Rafic Charaf (1932-2003)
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When Rafic Charaf passed away in 2003, Lebanon lost one of its
most colorful and pioneering artists. Immersing himself in
Lebanese expressionism, Charaf was perhaps the only one among
his peers whose art reflected an autobiographical, emotional
journey. Born in 1932 to a close-knit Baalbek family, Charaf was
deeply inspired by the struggles of the poor among his native
people. Working initially in charcoal, he was sensitive to both
the human struggle and his country’s struggle, and his
expressionism evolved out of the poverty he witnessed.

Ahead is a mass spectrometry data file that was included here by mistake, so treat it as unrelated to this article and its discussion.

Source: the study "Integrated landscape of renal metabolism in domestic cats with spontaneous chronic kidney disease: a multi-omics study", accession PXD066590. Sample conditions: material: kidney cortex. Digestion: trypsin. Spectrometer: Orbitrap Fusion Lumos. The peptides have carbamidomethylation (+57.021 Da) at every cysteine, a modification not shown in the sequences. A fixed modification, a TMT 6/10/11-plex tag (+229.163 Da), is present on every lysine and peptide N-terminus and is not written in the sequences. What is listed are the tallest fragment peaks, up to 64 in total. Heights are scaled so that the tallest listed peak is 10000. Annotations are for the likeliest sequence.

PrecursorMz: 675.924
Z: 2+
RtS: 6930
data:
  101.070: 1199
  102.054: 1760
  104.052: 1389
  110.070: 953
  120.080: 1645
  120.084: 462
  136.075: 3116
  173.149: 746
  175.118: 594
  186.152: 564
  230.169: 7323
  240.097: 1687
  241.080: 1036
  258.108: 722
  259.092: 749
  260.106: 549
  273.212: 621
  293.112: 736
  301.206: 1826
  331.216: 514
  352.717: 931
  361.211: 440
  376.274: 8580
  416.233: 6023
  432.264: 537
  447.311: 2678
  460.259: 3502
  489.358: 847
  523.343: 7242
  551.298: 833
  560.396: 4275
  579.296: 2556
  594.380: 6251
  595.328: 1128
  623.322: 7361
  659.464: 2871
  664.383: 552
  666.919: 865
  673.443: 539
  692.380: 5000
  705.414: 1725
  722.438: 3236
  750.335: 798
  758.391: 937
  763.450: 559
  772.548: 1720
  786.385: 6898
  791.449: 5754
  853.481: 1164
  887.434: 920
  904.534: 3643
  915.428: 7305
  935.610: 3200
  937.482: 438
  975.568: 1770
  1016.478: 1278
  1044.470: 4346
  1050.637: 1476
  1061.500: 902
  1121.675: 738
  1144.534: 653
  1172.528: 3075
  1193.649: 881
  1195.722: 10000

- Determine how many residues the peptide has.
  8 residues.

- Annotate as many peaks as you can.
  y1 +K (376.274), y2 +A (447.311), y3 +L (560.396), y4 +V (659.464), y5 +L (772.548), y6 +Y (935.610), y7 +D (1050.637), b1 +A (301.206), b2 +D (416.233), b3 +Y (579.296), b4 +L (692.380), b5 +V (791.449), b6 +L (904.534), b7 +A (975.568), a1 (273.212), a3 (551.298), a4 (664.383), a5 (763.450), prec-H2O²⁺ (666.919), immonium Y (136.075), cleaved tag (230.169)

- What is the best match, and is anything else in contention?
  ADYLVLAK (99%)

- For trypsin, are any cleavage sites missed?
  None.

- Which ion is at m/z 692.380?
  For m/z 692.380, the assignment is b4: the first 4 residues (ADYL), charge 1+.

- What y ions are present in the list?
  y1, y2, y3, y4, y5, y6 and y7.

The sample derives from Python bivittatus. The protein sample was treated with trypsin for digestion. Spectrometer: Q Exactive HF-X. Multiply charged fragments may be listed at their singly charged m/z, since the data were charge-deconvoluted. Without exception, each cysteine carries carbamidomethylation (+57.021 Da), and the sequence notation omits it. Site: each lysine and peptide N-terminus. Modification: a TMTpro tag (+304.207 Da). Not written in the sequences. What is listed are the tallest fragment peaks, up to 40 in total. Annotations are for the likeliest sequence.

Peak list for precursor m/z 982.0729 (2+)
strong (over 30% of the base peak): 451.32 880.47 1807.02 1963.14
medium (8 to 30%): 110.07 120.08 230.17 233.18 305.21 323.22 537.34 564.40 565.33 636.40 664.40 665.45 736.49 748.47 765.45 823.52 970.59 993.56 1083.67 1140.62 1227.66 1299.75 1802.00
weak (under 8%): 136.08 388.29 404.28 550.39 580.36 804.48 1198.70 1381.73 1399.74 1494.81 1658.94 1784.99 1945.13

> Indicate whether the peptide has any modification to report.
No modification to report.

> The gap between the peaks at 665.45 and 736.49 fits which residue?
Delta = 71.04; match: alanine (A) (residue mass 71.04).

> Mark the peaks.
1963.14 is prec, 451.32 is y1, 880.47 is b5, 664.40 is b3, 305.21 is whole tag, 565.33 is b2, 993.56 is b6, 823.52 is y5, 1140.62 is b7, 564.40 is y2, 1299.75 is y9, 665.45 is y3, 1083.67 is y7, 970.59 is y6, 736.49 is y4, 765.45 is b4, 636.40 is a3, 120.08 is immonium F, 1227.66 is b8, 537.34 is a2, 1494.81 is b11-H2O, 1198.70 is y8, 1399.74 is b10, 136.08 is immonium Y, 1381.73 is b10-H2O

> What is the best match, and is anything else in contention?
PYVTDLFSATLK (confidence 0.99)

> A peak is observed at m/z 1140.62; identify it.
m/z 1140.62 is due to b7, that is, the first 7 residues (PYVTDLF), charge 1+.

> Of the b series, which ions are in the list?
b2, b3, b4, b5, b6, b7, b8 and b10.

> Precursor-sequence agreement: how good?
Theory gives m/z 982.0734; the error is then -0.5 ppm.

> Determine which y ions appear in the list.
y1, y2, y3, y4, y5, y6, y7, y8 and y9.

A versatile painter with the ability to shock, Charaf was the
first artist to exhibit nudes of men, and his charcoal
depictions of the Lebanese Civil War (1975-1990) are caustic.
His paintings in the late 1960s and early 1970s saw him work
only with simple flattened forms, reflecting an almost
overwhelming pain. By the mid-1970s, he began to simultaneously
mix Koranic calligraphy with traditional Arab talismans, charms
and symbols. Later, he experimented with many different mediums
– including wood, mixed-media and gold leaf – and by the early
1980s he began his series of ‘Byzantine icons.’
The Antar phase followed and is considered one of Charaf’s most
important. Based on the paintings of Abu Subhi al-Tinawy – a
popular artist whose folkloric drawings on glass are still
mentioned in Damascene songs – Charaf was a pioneer in
transforming traditional handicrafts into high art.
Charaf was a Lebanese icon and a stylistic and intellectual
leader for his generation. His work is an autobiography of his
life, the history of his people and his region, and is exhibited
with pride throughout the world.